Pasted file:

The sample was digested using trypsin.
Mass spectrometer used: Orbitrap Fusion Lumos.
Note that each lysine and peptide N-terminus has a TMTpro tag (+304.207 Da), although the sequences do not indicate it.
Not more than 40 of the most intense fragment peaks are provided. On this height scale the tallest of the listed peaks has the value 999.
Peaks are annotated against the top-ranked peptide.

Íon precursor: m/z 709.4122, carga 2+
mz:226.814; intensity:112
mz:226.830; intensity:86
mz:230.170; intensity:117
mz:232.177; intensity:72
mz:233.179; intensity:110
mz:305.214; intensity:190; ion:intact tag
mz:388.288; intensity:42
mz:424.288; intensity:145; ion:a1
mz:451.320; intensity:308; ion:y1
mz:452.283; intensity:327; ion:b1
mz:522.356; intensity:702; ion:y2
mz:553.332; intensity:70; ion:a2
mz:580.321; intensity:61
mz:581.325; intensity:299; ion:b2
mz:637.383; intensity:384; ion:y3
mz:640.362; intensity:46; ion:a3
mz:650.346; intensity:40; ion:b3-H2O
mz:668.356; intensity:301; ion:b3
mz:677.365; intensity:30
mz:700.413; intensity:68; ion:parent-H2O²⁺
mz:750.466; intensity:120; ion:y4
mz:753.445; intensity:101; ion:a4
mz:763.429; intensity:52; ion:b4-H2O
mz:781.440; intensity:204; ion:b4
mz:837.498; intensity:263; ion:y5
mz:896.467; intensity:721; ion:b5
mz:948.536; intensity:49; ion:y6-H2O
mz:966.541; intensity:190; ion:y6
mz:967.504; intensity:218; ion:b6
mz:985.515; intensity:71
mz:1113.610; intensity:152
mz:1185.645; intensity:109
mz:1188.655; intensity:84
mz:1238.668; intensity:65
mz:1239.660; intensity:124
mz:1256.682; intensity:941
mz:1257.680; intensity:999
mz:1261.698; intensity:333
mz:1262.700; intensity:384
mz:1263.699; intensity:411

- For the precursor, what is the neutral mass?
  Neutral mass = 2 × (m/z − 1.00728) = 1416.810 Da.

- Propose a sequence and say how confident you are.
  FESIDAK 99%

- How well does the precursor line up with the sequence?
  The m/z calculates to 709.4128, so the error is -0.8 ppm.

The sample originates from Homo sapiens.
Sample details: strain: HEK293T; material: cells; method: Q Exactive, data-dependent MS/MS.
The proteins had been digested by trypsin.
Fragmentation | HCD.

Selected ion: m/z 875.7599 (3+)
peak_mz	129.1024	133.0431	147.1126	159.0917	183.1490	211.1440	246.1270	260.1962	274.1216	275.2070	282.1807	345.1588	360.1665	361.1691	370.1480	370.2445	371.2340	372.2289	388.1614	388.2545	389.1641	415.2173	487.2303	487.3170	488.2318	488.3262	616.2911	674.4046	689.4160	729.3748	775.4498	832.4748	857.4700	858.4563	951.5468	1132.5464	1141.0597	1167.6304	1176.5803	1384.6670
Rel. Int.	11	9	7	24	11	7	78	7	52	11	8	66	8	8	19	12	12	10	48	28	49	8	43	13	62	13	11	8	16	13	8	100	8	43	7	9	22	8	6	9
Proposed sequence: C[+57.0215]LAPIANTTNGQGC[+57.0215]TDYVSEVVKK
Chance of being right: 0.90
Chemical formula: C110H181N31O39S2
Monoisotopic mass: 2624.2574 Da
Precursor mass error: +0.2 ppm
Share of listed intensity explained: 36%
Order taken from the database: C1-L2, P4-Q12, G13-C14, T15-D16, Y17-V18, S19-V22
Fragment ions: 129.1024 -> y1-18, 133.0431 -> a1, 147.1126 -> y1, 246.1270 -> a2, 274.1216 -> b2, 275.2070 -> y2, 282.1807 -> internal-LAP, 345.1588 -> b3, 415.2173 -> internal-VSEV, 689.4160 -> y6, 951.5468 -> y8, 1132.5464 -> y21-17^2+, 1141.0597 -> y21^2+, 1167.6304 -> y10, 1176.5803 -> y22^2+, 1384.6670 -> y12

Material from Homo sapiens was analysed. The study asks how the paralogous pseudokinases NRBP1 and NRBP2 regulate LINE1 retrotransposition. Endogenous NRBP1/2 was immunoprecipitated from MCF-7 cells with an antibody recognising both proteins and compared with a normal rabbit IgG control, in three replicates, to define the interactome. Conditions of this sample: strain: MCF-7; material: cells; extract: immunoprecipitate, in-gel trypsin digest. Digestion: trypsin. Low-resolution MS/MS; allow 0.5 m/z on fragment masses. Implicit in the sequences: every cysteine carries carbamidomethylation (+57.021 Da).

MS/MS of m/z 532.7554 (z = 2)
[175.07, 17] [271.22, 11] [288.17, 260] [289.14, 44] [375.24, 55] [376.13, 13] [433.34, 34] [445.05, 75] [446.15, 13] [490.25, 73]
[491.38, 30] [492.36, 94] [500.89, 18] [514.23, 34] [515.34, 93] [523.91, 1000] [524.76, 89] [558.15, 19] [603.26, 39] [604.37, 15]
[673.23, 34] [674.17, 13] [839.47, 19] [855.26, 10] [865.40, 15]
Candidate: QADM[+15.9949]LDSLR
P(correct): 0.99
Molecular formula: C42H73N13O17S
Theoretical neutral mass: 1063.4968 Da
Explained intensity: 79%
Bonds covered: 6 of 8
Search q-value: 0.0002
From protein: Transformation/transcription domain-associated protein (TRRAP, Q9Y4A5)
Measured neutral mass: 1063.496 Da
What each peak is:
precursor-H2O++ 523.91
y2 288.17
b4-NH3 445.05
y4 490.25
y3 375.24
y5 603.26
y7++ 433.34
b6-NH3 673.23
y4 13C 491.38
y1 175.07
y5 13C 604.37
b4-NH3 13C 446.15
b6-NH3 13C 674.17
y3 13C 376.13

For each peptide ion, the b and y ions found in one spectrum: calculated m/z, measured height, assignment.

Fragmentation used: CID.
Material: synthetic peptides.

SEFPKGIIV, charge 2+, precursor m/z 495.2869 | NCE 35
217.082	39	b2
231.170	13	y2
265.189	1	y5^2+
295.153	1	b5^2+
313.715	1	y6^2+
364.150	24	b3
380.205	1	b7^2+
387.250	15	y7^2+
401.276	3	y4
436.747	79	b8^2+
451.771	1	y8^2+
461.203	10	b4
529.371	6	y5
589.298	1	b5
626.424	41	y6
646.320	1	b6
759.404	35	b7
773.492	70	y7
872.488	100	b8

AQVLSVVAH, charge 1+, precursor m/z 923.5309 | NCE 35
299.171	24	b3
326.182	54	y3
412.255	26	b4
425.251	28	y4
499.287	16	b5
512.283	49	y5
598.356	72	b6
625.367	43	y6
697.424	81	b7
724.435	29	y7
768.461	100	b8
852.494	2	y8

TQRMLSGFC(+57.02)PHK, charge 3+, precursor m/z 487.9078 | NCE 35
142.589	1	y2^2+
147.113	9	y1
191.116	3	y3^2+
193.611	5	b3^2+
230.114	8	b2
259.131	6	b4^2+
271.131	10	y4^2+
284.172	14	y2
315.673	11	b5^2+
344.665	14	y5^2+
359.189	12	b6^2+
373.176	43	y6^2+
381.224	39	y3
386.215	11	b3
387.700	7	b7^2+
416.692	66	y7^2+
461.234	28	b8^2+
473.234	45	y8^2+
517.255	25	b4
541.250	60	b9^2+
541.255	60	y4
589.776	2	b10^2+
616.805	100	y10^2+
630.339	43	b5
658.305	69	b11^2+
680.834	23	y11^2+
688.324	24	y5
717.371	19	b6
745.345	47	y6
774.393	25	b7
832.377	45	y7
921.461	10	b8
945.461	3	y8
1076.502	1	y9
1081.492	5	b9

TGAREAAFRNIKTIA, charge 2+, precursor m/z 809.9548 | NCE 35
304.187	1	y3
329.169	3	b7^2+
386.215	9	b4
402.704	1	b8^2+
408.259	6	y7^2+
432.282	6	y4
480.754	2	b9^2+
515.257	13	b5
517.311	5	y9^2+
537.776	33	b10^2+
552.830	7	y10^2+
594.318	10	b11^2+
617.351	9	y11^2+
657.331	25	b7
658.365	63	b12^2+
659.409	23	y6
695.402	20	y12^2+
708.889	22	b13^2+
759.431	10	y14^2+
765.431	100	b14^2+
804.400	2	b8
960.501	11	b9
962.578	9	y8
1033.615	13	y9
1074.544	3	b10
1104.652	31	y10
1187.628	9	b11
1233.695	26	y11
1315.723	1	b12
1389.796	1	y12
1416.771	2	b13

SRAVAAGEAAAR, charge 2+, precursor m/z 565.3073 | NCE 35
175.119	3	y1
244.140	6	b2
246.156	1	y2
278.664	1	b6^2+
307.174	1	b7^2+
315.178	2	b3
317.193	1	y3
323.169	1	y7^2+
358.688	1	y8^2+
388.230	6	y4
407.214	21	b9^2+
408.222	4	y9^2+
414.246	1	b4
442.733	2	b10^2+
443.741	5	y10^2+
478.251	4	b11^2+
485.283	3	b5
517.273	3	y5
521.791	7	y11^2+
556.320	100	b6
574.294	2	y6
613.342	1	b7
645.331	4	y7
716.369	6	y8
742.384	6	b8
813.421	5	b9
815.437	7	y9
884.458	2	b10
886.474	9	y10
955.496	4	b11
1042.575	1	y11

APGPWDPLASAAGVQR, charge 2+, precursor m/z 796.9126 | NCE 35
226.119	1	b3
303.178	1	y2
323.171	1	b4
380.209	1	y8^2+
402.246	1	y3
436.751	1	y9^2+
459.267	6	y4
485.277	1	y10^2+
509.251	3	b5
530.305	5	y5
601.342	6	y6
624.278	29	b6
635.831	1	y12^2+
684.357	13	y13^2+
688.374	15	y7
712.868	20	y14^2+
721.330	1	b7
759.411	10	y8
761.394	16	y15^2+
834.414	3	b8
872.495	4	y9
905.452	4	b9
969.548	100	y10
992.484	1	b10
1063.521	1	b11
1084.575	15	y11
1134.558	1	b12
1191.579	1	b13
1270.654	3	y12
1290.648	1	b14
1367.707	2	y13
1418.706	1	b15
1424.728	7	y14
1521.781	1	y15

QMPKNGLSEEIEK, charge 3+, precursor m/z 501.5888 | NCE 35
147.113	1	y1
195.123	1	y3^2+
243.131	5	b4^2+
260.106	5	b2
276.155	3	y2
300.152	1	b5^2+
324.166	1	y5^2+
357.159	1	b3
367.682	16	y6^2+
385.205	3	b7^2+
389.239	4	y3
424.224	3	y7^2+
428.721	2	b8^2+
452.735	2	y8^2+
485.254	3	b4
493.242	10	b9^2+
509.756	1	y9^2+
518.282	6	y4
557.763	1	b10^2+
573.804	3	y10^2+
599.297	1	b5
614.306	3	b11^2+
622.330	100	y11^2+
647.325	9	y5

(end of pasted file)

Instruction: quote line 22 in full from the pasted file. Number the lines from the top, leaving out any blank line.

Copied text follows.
mz:640.362; intensity:46; ion:a3